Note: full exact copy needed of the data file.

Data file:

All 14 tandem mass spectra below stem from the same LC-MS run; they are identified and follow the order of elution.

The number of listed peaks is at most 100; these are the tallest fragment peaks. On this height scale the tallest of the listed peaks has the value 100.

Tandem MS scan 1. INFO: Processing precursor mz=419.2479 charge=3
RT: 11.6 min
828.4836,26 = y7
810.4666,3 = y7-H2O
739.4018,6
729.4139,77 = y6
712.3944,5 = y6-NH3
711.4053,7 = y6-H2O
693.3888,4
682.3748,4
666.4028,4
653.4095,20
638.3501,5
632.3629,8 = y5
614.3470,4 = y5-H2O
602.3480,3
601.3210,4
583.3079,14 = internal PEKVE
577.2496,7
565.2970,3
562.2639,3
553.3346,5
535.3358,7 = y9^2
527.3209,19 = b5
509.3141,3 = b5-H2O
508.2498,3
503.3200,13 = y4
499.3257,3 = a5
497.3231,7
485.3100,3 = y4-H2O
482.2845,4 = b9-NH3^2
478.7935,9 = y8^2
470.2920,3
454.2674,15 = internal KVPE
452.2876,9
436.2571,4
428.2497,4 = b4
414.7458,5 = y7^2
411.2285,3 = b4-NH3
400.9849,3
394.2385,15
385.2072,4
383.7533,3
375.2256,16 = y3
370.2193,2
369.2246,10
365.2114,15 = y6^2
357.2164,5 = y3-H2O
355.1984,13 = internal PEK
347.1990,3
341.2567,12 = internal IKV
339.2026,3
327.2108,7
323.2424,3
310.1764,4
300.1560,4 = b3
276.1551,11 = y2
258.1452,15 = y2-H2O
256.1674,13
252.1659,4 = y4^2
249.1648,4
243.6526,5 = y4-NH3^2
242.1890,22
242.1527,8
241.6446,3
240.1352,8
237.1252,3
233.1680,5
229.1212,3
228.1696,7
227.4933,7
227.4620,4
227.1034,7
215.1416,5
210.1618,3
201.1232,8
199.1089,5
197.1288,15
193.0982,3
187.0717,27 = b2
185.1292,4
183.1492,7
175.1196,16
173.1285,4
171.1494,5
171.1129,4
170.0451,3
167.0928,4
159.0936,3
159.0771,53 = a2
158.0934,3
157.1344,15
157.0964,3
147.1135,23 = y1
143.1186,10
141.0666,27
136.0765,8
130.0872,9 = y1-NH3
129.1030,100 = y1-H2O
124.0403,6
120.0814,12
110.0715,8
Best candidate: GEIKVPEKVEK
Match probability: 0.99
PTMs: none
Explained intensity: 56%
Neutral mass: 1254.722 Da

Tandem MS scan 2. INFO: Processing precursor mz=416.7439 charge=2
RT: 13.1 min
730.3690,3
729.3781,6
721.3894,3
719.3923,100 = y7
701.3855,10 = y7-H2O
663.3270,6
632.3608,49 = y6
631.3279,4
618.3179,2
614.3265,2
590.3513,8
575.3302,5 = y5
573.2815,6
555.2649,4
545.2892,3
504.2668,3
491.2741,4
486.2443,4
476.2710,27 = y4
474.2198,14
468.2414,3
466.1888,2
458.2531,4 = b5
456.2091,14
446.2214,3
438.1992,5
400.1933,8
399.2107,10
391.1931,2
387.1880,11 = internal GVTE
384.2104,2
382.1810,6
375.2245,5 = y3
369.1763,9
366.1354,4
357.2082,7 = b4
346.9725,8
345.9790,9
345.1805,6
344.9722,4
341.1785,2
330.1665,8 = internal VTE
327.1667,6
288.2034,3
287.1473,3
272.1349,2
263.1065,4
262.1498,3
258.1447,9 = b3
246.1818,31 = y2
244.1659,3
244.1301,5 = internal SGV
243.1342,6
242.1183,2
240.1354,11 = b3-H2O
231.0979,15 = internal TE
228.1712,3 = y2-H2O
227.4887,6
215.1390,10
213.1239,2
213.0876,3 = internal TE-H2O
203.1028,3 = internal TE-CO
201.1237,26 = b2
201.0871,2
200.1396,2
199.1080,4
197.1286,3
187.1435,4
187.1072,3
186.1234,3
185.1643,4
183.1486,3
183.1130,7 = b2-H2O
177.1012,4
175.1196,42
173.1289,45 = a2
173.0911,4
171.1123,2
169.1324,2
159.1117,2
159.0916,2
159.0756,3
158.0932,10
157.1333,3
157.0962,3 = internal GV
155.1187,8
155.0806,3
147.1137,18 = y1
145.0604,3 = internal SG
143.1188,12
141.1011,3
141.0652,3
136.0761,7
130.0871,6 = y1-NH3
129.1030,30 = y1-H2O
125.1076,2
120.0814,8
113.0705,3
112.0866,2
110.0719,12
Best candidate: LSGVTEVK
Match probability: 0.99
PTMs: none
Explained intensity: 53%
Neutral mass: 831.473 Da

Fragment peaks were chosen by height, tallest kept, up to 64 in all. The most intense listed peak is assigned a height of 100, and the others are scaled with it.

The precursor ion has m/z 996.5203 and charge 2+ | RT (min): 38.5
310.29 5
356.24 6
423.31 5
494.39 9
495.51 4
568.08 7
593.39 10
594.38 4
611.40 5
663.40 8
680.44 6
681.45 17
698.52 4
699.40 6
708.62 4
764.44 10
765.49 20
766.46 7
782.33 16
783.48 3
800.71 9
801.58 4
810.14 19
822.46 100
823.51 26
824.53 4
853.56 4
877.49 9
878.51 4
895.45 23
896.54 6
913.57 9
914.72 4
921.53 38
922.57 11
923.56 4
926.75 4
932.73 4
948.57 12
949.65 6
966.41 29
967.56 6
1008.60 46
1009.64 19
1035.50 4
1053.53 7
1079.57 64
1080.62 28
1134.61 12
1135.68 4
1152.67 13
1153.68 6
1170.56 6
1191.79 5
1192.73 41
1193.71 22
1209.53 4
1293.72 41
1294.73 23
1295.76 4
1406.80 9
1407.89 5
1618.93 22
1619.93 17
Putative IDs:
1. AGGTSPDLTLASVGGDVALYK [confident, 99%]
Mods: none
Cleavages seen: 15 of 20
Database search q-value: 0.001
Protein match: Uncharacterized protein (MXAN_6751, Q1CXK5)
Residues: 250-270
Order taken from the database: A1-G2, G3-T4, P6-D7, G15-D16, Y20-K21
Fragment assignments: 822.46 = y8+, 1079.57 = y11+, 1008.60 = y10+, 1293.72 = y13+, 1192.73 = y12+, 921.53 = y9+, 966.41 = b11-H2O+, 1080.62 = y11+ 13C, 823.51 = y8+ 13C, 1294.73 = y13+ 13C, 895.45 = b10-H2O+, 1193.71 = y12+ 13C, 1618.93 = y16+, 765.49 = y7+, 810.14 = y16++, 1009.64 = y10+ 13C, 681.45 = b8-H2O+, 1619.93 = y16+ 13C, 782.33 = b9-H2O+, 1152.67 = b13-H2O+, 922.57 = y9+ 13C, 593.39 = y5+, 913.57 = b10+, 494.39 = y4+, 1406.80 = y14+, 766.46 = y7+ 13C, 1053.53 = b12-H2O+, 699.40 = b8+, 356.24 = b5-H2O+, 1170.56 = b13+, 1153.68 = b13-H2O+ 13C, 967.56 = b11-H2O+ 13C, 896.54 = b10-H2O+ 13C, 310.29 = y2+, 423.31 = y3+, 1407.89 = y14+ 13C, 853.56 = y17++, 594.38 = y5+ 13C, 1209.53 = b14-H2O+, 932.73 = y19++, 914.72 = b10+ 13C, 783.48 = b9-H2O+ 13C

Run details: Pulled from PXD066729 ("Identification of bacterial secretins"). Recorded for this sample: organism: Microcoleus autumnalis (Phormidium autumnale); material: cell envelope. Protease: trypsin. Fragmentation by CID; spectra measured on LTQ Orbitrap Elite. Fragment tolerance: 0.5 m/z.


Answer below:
All 14 tandem mass spectra below stem from the same LC-MS run; they are identified and follow the order of elution.

The number of listed peaks is at most 100; these are the tallest fragment peaks. On this height scale the tallest of the listed peaks has the value 100.

Tandem MS scan 1. INFO: Processing precursor mz=419.2479 charge=3
RT: 11.6 min
828.4836,26 = y7
810.4666,3 = y7-H2O
739.4018,6
729.4139,77 = y6
712.3944,5 = y6-NH3
711.4053,7 = y6-H2O
693.3888,4
682.3748,4
666.4028,4
653.4095,20
638.3501,5
632.3629,8 = y5
614.3470,4 = y5-H2O
602.3480,3
601.3210,4
583.3079,14 = internal PEKVE
577.2496,7
565.2970,3
562.2639,3
553.3346,5
535.3358,7 = y9^2
527.3209,19 = b5
509.3141,3 = b5-H2O
508.2498,3
503.3200,13 = y4
499.3257,3 = a5
497.3231,7
485.3100,3 = y4-H2O
482.2845,4 = b9-NH3^2
478.7935,9 = y8^2
470.2920,3
454.2674,15 = internal KVPE
452.2876,9
436.2571,4
428.2497,4 = b4
414.7458,5 = y7^2
411.2285,3 = b4-NH3
400.9849,3
394.2385,15
385.2072,4
383.7533,3
375.2256,16 = y3
370.2193,2
369.2246,10
365.2114,15 = y6^2
357.2164,5 = y3-H2O
355.1984,13 = internal PEK
347.1990,3
341.2567,12 = internal IKV
339.2026,3
327.2108,7
323.2424,3
310.1764,4
300.1560,4 = b3
276.1551,11 = y2
258.1452,15 = y2-H2O
256.1674,13
252.1659,4 = y4^2
249.1648,4
243.6526,5 = y4-NH3^2
242.1890,22
242.1527,8
241.6446,3
240.1352,8
237.1252,3
233.1680,5
229.1212,3
228.1696,7
227.4933,7
227.4620,4
227.1034,7
215.1416,5
210.1618,3
201.1232,8
199.1089,5
197.1288,15
193.0982,3
187.0717,27 = b2
185.1292,4
183.1492,7
175.1196,16
173.1285,4
171.1494,5
171.1129,4
170.0451,3
167.0928,4
159.0936,3
159.0771,53 = a2
158.0934,3
157.1344,15
157.0964,3
147.1135,23 = y1
143.1186,10
141.0666,27
136.0765,8
130.0872,9 = y1-NH3
129.1030,100 = y1-H2O
124.0403,6
120.0814,12
110.0715,8
Best candidate: GEIKVPEKVEK
Match probability: 0.99
PTMs: none
Explained intensity: 56%
Neutral mass: 1254.722 Da

Tandem MS scan 2. INFO: Processing precursor mz=416.7439 charge=2
RT: 13.1 min
730.3690,3
729.3781,6
721.3894,3
719.3923,100 = y7
701.3855,10 = y7-H2O
663.3270,6
632.3608,49 = y6
631.3279,4
618.3179,2
614.3265,2
590.3513,8
575.3302,5 = y5
573.2815,6
555.2649,4
545.2892,3
504.2668,3
491.2741,4
486.2443,4
476.2710,27 = y4
474.2198,14
468.2414,3
466.1888,2
458.2531,4 = b5
456.2091,14
446.2214,3
438.1992,5
400.1933,8
399.2107,10
391.1931,2
387.1880,11 = internal GVTE
384.2104,2
382.1810,6
375.2245,5 = y3
369.1763,9
366.1354,4
357.2082,7 = b4
346.9725,8
345.9790,9
345.1805,6
344.9722,4
341.1785,2
330.1665,8 = internal VTE
327.1667,6
288.2034,3
287.1473,3
272.1349,2
263.1065,4
262.1498,3
258.1447,9 = b3
246.1818,31 = y2
244.1659,3
244.1301,5 = internal SGV
243.1342,6
242.1183,2
240.1354,11 = b3-H2O
231.0979,15 = internal TE
228.1712,3 = y2-H2O
227.4887,6
215.1390,10
213.1239,2
213.0876,3 = internal TE-H2O
203.1028,3 = internal TE-CO
201.1237,26 = b2
201.0871,2
200.1396,2
199.1080,4
197.1286,3
187.1435,4
187.1072,3
186.1234,3
185.1643,4
183.1486,3
183.1130,7 = b2-H2O
177.1012,4
175.1196,42
173.1289,45 = a2
173.0911,4
171.1123,2
169.1324,2
159.1117,2
159.0916,2
159.0756,3
158.0932,10
157.1333,3
157.0962,3 = internal GV
155.1187,8
155.0806,3
147.1137,18 = y1
145.0604,3 = internal SG
143.1188,12
141.1011,3
141.0652,3
136.0761,7
130.0871,6 = y1-NH3
129.1030,30 = y1-H2O
125.1076,2
120.0814,8
113.0705,3
112.0866,2
110.0719,12
Best candidate: LSGVTEVK
Match probability: 0.99
PTMs: none
Explained intensity: 53%
Neutral mass: 831.473 Da

Fragment peaks were chosen by height, tallest kept, up to 64 in all. The most intense listed peak is assigned a height of 100, and the others are scaled with it.

The precursor ion has m/z 996.5203 and charge 2+ | RT (min): 38.5
310.29 5
356.24 6
423.31 5
494.39 9
495.51 4
568.08 7
593.39 10
594.38 4
611.40 5
663.40 8
680.44 6
681.45 17
698.52 4
699.40 6
708.62 4
764.44 10
765.49 20
766.46 7
782.33 16
783.48 3
800.71 9
801.58 4
810.14 19
822.46 100
823.51 26
824.53 4
853.56 4
877.49 9
878.51 4
895.45 23
896.54 6
913.57 9
914.72 4
921.53 38
922.57 11
923.56 4
926.75 4
932.73 4
948.57 12
949.65 6
966.41 29
967.56 6
1008.60 46
1009.64 19
1035.50 4
1053.53 7
1079.57 64
1080.62 28
1134.61 12
1135.68 4
1152.67 13
1153.68 6
1170.56 6
1191.79 5
1192.73 41
1193.71 22
1209.53 4
1293.72 41
1294.73 23
1295.76 4
1406.80 9
1407.89 5
1618.93 22
1619.93 17
Putative IDs:
1. AGGTSPDLTLASVGGDVALYK [confident, 99%]
Mods: none
Cleavages seen: 15 of 20
Database search q-value: 0.001
Protein match: Uncharacterized protein (MXAN_6751, Q1CXK5)
Residues: 250-270
Order taken from the database: A1-G2, G3-T4, P6-D7, G15-D16, Y20-K21
Fragment assignments: 822.46 = y8+, 1079.57 = y11+, 1008.60 = y10+, 1293.72 = y13+, 1192.73 = y12+, 921.53 = y9+, 966.41 = b11-H2O+, 1080.62 = y11+ 13C, 823.51 = y8+ 13C, 1294.73 = y13+ 13C, 895.45 = b10-H2O+, 1193.71 = y12+ 13C, 1618.93 = y16+, 765.49 = y7+, 810.14 = y16++, 1009.64 = y10+ 13C, 681.45 = b8-H2O+, 1619.93 = y16+ 13C, 782.33 = b9-H2O+, 1152.67 = b13-H2O+, 922.57 = y9+ 13C, 593.39 = y5+, 913.57 = b10+, 494.39 = y4+, 1406.80 = y14+, 766.46 = y7+ 13C, 1053.53 = b12-H2O+, 699.40 = b8+, 356.24 = b5-H2O+, 1170.56 = b13+, 1153.68 = b13-H2O+ 13C, 967.56 = b11-H2O+ 13C, 896.54 = b10-H2O+ 13C, 310.29 = y2+, 423.31 = y3+, 1407.89 = y14+ 13C, 853.56 = y17++, 594.38 = y5+ 13C, 1209.53 = b14-H2O+, 932.73 = y19++, 914.72 = b10+ 13C, 783.48 = b9-H2O+ 13C

Run details: Pulled from PXD066729 ("Identification of bacterial secretins"). Recorded for this sample: organism: Microcoleus autumnalis (Phormidium autumnale); material: cell envelope. Protease: trypsin. Fragmentation by CID; spectra measured on LTQ Orbitrap Elite. Fragment tolerance: 0.5 m/z.